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Further information on NMS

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Complicated will probably be theword of choice used by pharmacists to describe the New Medicine Service (NMS),especially when compared beside the MUR service.  NMS is something I have blogged aboutpreviously here in March when it was first announced.  Since then further information has beenreleased.

The complexity of NMSstarts with the delivery of the service itself. It is not a one-shot affair, but instead involves three processes: initial recruitment, a consulation seven to 14 days after recruitment, then a follow-up consultation 14 to 21 days after this.  Thankfully the PSNC will be developing amodule for their PharamaBase system to make this process easier and uniformacross pharmacies.

Payment for the service is also complex.  Gone is the MUR approachwhere one MUR completed is one MUR paid for, with a universal annual maximum ofMURs that can be completed.  Instead therewill be a new monthly maximum tailored to the number of items a pharmacydispenses in a given month.  This is basedon the belief that the number of people that will be eligible for NMS will berelative to the number of items dispensed. It's predicted that approximately one person will likely be eligible forNMS per 200 items dispensed.

Payment will be received forpassing thresholds based on this maximum number.  For example, the maximum number for apharmacy dispensing 5,000 items a month is 25. Pharmacies will receive payment when reaching 20% (5), 40% (10), 60%(15) or 80% (20) of this figure at a rate of £25 each.  Should a pharmacy deliver the service 14times, they will only receive payment for 10 of these unless they deliver 15 therebyreaching the 60% threshold.  The 20%threshold will no longer exist after the first year.  There will be a £750 conditional implementationpayment.

You can see the logic behind thepayment structure. Tailoring the maximumto the number of items dispensed will help ensure that the right patientsare selected for the service.  It's alsopotentially more equitable in that busier pharmacies are not constrained by acap which does not consider the number of patients that could potentiallybenefit from the service.  The payment structurealso effectively lengthens the stick the carrot dangles from, and shouldencourage more NMSs to be completed.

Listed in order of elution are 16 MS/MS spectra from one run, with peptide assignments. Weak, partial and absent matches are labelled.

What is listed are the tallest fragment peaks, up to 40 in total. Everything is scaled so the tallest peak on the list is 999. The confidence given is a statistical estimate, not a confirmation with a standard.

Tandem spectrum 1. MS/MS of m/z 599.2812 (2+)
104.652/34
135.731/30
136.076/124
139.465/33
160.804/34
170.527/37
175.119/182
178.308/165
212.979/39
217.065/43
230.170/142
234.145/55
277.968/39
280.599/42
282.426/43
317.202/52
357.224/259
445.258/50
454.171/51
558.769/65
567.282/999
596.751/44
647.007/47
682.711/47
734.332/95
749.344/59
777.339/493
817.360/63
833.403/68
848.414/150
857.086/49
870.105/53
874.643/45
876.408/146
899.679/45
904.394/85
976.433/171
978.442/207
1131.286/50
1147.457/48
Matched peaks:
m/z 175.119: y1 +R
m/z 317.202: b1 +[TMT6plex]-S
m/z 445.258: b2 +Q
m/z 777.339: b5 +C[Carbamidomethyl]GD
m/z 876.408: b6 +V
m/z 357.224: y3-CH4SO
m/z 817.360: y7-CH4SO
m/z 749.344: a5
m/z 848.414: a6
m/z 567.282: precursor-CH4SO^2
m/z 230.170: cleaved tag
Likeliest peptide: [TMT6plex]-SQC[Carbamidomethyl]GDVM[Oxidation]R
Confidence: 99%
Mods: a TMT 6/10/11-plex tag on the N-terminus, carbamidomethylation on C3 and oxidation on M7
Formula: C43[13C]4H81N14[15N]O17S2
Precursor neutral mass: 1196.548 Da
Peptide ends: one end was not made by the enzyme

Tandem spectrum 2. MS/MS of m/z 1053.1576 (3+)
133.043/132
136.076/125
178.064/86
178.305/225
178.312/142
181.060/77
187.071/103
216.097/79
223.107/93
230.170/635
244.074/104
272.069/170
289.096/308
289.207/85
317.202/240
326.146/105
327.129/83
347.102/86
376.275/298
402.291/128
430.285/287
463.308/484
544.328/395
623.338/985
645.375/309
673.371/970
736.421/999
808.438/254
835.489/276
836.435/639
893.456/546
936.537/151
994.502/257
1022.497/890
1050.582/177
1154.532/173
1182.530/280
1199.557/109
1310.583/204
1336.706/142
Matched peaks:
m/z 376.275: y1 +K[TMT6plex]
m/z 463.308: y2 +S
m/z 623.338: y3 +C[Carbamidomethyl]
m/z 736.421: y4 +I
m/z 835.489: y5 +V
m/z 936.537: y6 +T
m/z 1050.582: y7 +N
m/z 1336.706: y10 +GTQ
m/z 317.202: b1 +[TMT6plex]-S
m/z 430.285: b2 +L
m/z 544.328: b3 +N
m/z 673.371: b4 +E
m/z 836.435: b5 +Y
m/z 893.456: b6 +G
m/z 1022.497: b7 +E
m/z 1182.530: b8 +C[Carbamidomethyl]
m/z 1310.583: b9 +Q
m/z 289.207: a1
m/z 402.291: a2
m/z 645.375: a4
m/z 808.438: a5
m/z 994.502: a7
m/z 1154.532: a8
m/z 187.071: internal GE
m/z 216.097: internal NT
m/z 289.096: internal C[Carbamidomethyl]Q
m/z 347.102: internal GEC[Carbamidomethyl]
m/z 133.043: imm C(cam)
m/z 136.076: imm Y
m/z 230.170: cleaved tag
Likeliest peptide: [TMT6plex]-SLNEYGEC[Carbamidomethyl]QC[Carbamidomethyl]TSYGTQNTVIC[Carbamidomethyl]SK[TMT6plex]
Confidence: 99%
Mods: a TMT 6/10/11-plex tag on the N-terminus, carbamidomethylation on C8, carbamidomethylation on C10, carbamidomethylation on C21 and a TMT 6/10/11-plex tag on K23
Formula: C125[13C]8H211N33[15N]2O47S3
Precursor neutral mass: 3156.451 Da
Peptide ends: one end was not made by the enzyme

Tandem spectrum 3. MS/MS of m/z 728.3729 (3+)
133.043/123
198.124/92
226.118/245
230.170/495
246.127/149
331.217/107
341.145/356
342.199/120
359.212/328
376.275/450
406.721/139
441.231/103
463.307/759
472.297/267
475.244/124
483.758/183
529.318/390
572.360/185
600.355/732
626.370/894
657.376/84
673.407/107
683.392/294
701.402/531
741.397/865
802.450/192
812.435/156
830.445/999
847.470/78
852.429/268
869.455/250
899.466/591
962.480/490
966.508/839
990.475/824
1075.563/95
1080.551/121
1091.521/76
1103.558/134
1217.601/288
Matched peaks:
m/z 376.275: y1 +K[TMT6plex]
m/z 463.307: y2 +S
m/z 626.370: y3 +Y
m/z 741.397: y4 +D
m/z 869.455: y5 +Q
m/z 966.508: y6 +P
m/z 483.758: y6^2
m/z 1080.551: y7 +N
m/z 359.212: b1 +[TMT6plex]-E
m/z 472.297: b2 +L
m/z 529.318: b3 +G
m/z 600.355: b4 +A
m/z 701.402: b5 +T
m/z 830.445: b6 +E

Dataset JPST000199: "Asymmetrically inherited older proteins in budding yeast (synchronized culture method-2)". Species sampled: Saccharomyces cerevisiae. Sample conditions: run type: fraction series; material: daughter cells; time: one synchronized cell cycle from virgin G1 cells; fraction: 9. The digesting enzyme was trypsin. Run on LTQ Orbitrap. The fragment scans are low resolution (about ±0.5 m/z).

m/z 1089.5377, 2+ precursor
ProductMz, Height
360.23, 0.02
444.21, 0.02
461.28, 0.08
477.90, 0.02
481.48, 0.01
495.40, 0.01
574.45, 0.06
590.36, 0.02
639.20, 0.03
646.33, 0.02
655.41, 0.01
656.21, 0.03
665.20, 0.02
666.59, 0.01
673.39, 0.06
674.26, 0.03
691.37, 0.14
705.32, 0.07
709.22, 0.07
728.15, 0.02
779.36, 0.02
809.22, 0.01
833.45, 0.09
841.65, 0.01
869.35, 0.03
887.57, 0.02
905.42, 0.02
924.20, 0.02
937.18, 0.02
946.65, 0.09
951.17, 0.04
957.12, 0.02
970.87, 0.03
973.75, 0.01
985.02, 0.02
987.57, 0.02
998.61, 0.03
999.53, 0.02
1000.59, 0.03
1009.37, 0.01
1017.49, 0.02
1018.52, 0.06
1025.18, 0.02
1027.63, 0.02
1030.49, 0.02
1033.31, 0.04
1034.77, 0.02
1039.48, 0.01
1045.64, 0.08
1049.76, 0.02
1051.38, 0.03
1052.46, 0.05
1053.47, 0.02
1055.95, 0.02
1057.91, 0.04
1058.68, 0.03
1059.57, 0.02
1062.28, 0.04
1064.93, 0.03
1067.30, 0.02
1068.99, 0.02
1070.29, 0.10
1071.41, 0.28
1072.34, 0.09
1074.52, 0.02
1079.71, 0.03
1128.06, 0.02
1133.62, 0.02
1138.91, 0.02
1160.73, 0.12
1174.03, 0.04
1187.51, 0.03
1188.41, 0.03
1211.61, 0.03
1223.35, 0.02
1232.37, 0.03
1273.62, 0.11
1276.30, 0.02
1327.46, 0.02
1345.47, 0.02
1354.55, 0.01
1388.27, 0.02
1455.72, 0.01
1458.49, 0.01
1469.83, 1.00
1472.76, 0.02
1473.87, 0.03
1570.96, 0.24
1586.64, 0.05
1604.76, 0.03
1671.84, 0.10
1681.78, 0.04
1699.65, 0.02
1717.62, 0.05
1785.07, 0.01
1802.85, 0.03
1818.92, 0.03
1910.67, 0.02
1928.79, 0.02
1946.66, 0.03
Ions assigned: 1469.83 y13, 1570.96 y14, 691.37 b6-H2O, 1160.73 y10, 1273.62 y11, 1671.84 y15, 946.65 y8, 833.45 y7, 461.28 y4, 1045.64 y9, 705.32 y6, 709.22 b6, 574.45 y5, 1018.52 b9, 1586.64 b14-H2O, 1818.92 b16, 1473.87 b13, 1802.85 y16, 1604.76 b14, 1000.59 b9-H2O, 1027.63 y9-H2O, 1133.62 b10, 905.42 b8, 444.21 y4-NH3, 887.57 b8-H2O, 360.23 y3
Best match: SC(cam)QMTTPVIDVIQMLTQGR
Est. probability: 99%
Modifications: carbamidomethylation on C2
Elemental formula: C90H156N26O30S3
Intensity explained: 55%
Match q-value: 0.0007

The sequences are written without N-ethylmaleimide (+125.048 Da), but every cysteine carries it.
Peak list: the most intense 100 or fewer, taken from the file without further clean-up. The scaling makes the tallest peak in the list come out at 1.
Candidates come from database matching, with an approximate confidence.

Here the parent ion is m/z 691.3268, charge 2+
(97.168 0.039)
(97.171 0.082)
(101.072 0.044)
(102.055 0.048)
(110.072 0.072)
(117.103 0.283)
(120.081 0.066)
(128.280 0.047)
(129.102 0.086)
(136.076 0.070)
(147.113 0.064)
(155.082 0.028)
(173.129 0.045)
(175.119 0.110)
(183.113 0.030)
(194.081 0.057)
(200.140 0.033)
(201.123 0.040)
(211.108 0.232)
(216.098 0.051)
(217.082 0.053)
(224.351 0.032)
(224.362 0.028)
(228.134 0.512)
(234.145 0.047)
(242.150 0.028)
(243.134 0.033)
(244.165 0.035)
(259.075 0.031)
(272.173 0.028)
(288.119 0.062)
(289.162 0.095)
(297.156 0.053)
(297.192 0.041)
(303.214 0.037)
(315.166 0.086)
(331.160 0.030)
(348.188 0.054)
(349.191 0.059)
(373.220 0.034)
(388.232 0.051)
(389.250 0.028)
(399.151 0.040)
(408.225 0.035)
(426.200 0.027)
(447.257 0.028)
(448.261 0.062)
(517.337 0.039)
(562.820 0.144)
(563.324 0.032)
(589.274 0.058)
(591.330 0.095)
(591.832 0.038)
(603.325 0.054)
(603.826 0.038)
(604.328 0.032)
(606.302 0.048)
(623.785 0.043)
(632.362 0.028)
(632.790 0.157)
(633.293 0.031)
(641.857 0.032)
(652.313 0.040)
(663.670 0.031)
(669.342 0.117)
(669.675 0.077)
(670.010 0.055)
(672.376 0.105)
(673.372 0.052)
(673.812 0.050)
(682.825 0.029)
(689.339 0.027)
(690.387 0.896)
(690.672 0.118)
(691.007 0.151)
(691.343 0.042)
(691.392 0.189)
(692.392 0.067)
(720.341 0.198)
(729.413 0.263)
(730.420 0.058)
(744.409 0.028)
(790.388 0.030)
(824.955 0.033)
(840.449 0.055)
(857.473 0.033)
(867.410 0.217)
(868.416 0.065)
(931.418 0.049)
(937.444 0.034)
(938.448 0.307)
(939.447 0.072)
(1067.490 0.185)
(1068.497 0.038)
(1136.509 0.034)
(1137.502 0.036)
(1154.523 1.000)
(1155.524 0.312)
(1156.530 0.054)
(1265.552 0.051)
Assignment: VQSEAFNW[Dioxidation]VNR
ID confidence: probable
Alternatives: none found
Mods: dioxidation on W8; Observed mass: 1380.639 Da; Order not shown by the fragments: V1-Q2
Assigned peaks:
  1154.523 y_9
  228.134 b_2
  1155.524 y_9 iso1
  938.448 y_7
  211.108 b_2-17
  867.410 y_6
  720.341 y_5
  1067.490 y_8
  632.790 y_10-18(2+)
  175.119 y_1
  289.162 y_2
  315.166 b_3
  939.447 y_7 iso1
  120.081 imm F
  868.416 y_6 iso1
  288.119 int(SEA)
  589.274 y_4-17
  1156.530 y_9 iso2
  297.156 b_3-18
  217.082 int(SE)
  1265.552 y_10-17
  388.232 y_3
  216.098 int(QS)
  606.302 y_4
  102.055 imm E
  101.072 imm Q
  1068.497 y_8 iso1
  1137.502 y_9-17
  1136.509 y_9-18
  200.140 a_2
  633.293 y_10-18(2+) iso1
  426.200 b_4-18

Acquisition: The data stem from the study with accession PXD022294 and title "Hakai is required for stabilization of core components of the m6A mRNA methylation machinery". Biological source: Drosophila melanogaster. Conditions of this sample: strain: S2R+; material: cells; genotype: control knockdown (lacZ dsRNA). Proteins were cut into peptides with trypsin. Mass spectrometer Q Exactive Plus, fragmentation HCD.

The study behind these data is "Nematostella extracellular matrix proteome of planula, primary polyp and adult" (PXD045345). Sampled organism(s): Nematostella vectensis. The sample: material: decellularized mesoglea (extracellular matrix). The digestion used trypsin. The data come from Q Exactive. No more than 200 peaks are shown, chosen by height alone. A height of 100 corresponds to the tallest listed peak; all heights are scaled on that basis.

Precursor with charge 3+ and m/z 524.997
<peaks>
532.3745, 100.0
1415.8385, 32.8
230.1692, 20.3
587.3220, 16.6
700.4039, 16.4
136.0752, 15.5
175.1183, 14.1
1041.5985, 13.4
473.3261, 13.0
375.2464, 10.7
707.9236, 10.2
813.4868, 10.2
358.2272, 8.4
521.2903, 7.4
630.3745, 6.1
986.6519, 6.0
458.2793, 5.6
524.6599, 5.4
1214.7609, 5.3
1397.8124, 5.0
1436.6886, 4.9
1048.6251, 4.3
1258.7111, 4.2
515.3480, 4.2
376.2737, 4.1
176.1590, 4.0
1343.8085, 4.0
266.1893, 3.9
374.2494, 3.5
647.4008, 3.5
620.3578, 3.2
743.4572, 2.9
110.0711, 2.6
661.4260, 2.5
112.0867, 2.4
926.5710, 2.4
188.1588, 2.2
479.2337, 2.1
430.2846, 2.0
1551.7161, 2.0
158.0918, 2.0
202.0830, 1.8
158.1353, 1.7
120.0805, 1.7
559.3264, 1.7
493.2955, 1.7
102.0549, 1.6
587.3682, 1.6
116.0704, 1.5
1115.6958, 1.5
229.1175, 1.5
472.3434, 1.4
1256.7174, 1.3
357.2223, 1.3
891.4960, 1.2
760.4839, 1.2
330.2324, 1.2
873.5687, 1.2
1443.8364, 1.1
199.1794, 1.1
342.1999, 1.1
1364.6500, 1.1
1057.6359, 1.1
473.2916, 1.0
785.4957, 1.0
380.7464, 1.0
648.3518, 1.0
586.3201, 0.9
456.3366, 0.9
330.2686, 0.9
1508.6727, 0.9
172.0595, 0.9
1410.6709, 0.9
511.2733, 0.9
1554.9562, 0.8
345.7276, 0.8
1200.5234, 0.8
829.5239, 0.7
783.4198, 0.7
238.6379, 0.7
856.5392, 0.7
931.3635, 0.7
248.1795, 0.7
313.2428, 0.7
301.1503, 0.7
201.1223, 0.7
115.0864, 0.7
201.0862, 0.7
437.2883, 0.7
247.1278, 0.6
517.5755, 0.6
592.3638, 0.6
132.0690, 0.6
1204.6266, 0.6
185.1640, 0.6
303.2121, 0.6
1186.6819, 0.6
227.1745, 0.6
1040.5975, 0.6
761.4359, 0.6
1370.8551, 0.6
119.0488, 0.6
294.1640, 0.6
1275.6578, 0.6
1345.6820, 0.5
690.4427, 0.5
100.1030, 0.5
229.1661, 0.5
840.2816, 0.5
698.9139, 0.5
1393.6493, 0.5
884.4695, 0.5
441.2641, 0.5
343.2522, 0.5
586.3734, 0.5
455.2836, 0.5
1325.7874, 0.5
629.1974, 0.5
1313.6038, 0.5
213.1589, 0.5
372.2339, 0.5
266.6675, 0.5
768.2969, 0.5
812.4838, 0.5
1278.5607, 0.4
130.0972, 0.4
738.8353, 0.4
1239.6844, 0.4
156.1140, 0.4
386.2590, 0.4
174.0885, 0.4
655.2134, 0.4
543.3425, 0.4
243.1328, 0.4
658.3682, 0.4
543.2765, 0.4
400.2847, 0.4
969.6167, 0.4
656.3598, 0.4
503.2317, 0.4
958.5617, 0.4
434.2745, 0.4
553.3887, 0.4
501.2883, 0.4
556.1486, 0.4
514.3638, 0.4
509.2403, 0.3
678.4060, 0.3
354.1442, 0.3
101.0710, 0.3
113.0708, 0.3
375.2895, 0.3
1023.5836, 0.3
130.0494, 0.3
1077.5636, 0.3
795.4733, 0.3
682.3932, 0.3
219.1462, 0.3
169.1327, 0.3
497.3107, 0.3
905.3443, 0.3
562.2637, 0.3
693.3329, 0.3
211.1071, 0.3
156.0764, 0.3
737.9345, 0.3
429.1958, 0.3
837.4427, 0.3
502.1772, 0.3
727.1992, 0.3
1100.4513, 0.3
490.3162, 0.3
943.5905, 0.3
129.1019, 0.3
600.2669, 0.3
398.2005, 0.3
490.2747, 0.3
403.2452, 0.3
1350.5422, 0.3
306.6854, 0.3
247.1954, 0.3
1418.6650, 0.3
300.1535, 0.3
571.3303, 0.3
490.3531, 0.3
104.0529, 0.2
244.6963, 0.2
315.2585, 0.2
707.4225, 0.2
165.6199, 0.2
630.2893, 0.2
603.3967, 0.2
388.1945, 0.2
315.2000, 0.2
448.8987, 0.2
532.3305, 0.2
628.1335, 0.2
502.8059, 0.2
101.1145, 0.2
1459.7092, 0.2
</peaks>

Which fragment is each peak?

One issue I can potentially seeis that whilst a pharmacy can forecast the monthly items they are likely to dispense,it will never be exact.  Should aforecast straddle one of the thresholds, too many or too few NMSs may becompleted.  It's better to err on theside of caution and do too many but the pharmacy may then not be compensated forthe resource implications associated with this.

Many will be glad to know thatthere is no accreditation process required, other than a form filling exercise.  Pharmacists do have to be MUR accredited toprovide the NMS service though. Importantly, the outcomes of the service will be measured, as will theoutcomes of MURs.  This is the first steptowards developing an evidence base that can act to support further commissioningof pharmacy services.

My thoughts are that the added bureaucracy associatedwith the service is not the maddening type which results from lack of forethought.  Every part of this service hasbeen designed with intent.  That is toensure that the skills of pharmacists, and the impact they can have on patients,are best represented.  The service feelslike the next species in the evolution towards fulfilling the service-basedagenda for pharmacy.  Maybe thought ofin this light, delivering the service will feel less grating than perhaps manypharmacists expect.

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